[FairfieldLife] Great Idea

2013-11-09 Thread TurquoiseB
http://www.dailydot.com/technology/wikipedia-zero-data-internet/
http://www.dailydot.com/technology/wikipedia-zero-data-internet/

I don't know how many of you were around on the Internet before it was
called that, and before it had graphical user interfaces in the form of
the World Wide Web.

The earliest Net databases worked exactly this way. I was an early
user of the Internet Movie Database (IMDB), back when to use it you had
to send an email message to a certain address, and enter your query in a
certain syntax in either the message Subject line or its content. Then
the IMDB would email you back the results of your query.

Sounds primitive these days, but this solution is aimed at areas of the
world that are still primitive, in that they are not connected 24/7 to
the WWW.





Re: [FairfieldLife] Great Idea

2013-11-09 Thread Bhairitu
Before there was IMDB there were CDs with movie databases on them.  I 
had a couple of those.  They ran on DOS.  Amazon owns IMDB which is why 
if a movie is available on disc or streaming it's an Amazon link shown.


Back around 1998 when I was doing some Palm Pilot development they 
started offering services where you could get small bits of data over a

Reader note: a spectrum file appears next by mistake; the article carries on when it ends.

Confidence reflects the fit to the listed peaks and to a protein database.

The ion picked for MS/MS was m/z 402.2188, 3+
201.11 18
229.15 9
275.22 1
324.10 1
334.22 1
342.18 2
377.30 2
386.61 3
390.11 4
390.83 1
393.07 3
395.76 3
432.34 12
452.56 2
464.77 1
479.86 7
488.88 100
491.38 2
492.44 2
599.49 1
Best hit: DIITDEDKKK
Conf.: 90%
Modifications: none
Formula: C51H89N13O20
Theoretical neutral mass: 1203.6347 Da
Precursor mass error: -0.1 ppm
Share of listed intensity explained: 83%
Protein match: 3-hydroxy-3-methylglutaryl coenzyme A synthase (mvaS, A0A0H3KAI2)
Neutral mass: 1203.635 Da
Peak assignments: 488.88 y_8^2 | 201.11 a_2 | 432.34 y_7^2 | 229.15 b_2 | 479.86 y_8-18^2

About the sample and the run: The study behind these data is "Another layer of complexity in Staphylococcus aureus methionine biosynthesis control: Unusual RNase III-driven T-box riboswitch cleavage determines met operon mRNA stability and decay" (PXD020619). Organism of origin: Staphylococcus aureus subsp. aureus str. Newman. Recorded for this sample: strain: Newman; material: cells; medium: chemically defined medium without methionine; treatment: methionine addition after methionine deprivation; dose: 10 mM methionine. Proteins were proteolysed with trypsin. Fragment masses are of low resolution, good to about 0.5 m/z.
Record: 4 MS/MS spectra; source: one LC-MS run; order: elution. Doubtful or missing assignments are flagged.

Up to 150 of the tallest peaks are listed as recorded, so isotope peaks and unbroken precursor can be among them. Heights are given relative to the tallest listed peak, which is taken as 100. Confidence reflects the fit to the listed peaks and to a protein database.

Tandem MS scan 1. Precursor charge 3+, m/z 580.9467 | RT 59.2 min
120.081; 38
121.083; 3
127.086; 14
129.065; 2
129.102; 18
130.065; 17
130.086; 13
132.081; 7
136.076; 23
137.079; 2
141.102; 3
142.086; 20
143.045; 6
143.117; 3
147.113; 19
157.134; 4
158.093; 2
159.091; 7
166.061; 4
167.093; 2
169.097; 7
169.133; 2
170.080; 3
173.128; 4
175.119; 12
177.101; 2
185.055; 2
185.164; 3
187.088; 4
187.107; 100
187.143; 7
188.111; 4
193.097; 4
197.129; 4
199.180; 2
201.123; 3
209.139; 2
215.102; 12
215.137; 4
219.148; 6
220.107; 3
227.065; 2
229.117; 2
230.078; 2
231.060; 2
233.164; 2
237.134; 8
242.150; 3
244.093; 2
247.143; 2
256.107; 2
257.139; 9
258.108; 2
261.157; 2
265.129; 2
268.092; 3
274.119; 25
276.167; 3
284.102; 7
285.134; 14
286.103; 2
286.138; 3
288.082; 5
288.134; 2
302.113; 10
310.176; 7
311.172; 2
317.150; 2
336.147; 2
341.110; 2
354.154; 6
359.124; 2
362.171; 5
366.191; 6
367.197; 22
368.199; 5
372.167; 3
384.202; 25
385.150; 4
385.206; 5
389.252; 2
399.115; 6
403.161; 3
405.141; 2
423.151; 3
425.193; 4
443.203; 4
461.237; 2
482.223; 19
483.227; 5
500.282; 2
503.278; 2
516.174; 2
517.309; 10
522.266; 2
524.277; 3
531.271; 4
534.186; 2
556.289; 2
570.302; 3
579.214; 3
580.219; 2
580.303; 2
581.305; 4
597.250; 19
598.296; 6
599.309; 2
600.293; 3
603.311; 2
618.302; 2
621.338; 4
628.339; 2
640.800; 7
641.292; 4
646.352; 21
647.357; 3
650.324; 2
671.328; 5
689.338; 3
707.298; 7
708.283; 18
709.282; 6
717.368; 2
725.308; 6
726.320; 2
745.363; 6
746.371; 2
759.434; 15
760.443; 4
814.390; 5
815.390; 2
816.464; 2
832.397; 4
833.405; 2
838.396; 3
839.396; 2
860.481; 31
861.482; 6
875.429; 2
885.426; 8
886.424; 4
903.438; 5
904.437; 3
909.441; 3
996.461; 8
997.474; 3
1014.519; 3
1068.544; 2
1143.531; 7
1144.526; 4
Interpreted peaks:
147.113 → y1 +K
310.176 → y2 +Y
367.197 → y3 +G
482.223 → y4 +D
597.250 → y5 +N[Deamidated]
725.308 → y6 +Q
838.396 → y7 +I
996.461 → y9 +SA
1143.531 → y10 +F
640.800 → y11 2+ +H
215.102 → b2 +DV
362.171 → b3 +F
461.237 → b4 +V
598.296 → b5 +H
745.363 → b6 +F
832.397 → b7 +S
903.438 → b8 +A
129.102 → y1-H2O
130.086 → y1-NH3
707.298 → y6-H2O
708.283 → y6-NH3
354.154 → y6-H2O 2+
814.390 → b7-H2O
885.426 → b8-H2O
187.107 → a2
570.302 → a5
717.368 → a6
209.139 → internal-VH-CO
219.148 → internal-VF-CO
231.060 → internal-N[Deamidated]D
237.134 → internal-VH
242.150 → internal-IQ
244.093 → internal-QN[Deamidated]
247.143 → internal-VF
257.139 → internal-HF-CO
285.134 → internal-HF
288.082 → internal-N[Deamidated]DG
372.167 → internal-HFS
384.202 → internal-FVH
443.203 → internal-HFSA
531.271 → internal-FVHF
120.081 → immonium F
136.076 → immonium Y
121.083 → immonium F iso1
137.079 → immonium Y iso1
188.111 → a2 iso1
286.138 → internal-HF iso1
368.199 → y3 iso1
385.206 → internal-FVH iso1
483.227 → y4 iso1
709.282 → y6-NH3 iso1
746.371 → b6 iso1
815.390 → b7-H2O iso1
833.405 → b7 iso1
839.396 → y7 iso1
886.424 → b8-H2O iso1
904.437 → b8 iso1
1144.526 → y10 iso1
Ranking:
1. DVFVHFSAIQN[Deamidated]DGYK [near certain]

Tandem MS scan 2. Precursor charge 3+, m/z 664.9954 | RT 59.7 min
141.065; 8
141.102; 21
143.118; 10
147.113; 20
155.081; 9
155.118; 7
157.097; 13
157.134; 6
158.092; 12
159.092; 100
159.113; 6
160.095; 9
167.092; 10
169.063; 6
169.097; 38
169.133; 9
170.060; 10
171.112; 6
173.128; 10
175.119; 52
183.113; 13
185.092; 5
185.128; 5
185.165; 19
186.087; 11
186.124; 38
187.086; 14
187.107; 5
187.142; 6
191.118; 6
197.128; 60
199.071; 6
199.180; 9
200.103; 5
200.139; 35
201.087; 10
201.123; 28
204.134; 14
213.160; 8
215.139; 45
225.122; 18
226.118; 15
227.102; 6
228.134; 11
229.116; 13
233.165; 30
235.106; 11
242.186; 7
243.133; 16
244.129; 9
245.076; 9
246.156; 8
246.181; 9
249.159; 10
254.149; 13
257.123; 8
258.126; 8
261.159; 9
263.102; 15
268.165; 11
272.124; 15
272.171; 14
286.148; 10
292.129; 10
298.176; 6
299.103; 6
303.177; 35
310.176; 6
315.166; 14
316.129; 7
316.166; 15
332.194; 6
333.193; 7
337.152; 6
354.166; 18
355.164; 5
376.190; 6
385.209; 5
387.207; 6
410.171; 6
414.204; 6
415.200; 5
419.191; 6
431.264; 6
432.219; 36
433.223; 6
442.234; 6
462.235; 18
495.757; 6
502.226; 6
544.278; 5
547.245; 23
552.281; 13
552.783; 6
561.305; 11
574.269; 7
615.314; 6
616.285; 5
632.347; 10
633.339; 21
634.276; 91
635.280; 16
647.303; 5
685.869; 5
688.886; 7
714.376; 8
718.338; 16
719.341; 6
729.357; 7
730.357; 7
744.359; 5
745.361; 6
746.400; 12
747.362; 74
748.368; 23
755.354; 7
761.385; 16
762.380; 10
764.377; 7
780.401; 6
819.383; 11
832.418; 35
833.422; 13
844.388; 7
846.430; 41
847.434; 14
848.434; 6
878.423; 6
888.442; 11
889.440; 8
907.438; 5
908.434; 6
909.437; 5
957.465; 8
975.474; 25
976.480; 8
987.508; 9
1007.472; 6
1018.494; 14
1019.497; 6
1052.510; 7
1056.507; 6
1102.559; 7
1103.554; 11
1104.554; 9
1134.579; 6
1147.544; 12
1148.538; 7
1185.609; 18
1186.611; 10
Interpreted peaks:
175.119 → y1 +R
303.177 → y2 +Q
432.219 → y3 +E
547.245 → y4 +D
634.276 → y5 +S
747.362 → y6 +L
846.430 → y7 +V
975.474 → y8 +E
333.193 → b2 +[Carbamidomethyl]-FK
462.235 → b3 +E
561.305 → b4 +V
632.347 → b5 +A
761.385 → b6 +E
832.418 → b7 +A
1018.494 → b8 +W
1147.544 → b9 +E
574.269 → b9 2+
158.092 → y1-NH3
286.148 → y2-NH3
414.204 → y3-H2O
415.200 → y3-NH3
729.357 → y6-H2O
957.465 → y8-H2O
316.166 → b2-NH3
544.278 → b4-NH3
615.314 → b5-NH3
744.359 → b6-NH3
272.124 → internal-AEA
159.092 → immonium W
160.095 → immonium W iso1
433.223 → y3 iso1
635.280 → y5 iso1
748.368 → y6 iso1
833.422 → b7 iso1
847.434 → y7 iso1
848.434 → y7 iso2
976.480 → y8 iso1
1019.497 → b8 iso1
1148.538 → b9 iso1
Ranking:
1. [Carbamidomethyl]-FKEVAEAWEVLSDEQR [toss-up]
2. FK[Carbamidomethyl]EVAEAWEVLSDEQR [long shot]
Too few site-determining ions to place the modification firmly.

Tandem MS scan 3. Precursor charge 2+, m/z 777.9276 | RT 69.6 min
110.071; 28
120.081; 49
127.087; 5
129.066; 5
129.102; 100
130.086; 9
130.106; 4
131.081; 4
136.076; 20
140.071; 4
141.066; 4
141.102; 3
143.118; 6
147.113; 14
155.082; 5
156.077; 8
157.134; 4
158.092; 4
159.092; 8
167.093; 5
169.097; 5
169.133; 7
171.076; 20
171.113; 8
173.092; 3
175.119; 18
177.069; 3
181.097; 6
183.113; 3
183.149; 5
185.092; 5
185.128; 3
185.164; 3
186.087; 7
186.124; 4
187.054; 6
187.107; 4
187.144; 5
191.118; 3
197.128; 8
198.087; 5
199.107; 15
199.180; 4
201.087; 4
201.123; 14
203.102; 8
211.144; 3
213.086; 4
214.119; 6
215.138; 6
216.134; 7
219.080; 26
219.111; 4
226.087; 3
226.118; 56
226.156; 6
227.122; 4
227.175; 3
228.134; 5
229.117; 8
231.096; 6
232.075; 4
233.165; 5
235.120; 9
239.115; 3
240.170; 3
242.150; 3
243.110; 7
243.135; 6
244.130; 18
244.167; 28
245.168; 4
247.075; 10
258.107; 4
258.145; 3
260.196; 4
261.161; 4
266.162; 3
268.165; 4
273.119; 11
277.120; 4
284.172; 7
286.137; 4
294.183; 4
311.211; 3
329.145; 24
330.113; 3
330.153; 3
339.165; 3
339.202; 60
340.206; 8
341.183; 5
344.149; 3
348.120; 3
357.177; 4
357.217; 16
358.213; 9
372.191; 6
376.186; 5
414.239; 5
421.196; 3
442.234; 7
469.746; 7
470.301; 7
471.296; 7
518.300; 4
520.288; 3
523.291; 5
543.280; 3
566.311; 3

Palm phone (Symbian was producing phones with the Palm OS on them).


There are also projects to help get the Internet to primitive place 
including one college project that was going to do it over AM and FM 
radio frequencies.  WiMax could be done in a lot of countries cheaply 
but as usual some big companies want in on the action which is why it 
isn't happening.  It's like open source voting machines.  Microsoft is 
terrified of the public knowing there is such a thing as a free OS, one 
that can be reviewed by techs to see if it has been tampered with.  So 
they apparently spread all kinds of lies about how an open source OS 
would be bad on a voting machine (since Windows is used on them).


On 11/09/2013 09:18 AM, TurquoiseB wrote:


http://www.dailydot.com/technology/wikipedia-zero-data-internet/

I don't know how many of you were around on the Internet before it was 
called that, and before it had graphical user interfaces in the form 
of the World Wide Web.


The earliest Net databases worked exactly this way. I was an early 
user of the Internet Movie Database (IMDB), back when to use it you 
had to send an email message to a certain address, and enter your 
query in a certain syntax in either the message Subject line or its 
content. Then the IMDB would email you back the results of your query.


Sounds primitive these days, but this solution is aimed at areas of 
the world that are still primitive, in that they are not connected 
24/7 to the WWW.